Libor Criminal Charges Imminent
British prosecutors are expected to file criminal charges against UBS AG and Citigroup trader Tom Hayes for allegedly attempting to rig the all-important Libor (London Interbank Offered Rate), reports the Wall Street Journal.
The Libor is a benchmark interest rate used to set an estimated $800 trillion in financial instruments.
So far, British officials have not filed any criminal charges; the U.S. Justice Department charged Hayes and another associate late last year with conspiracy to commit fraud. However, as the Journal notes, if British prosecutors successfully prosecute Hayes, he would not face U.S. charges due to British double-jeopardy laws that prevent someone charged in the U.K. from being extradited for the same crime.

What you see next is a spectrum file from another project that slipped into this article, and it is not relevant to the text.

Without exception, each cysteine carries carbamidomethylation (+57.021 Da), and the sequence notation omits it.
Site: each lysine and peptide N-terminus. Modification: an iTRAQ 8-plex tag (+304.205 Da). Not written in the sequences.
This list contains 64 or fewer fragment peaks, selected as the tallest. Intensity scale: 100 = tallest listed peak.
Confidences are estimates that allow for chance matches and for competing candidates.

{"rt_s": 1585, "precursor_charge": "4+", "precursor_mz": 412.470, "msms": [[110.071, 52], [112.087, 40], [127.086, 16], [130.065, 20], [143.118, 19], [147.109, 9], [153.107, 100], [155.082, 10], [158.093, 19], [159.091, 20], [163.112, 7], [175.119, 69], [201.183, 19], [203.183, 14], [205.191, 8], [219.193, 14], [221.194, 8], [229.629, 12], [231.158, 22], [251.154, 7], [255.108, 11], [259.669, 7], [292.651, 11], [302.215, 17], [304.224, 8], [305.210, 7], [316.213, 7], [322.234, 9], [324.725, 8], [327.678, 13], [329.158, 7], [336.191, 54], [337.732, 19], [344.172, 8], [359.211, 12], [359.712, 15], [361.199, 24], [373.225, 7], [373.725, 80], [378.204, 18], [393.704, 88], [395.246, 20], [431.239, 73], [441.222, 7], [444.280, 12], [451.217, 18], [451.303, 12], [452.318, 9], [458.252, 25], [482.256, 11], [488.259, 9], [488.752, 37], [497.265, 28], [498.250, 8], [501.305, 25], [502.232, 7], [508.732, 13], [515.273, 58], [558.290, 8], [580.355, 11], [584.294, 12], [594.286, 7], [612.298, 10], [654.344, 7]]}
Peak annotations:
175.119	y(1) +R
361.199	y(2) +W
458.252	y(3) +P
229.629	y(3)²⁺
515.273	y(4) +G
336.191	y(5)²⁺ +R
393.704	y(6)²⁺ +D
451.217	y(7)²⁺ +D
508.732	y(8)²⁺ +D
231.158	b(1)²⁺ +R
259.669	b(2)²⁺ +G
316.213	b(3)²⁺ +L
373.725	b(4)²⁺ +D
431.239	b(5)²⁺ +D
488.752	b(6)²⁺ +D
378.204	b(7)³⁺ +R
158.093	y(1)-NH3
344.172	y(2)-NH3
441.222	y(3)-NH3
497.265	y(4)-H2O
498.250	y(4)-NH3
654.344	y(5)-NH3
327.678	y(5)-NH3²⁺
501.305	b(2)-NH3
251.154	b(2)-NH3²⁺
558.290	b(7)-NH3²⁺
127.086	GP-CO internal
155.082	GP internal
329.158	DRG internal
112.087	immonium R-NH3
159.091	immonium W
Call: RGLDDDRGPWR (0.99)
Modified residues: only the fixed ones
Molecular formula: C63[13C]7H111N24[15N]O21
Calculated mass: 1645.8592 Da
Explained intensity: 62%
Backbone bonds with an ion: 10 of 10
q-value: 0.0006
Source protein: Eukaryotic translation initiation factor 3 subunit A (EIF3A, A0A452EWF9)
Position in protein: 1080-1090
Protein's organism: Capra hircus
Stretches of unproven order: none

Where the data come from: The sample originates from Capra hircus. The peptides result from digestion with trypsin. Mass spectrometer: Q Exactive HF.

Hayes has remained mum about his alleged role in Libor rigging. In January, however, he sent a text message to the Journal that said “this goes much much higher than me.”
U.S. and British officials are expected to bring several additional criminal charges stemming from the Libor rate-rigging scandal.
Several banks have already paid hefty fines and penalties for alleged involvement in Libor manipulation. The Royal Bank of Scotland (RBS) paid U.S. and British authorities $612 million; Switzerland's UBS AG agreed to fork over $1.5 billion; and Britain's Barclays Plc has shelled out $453 million.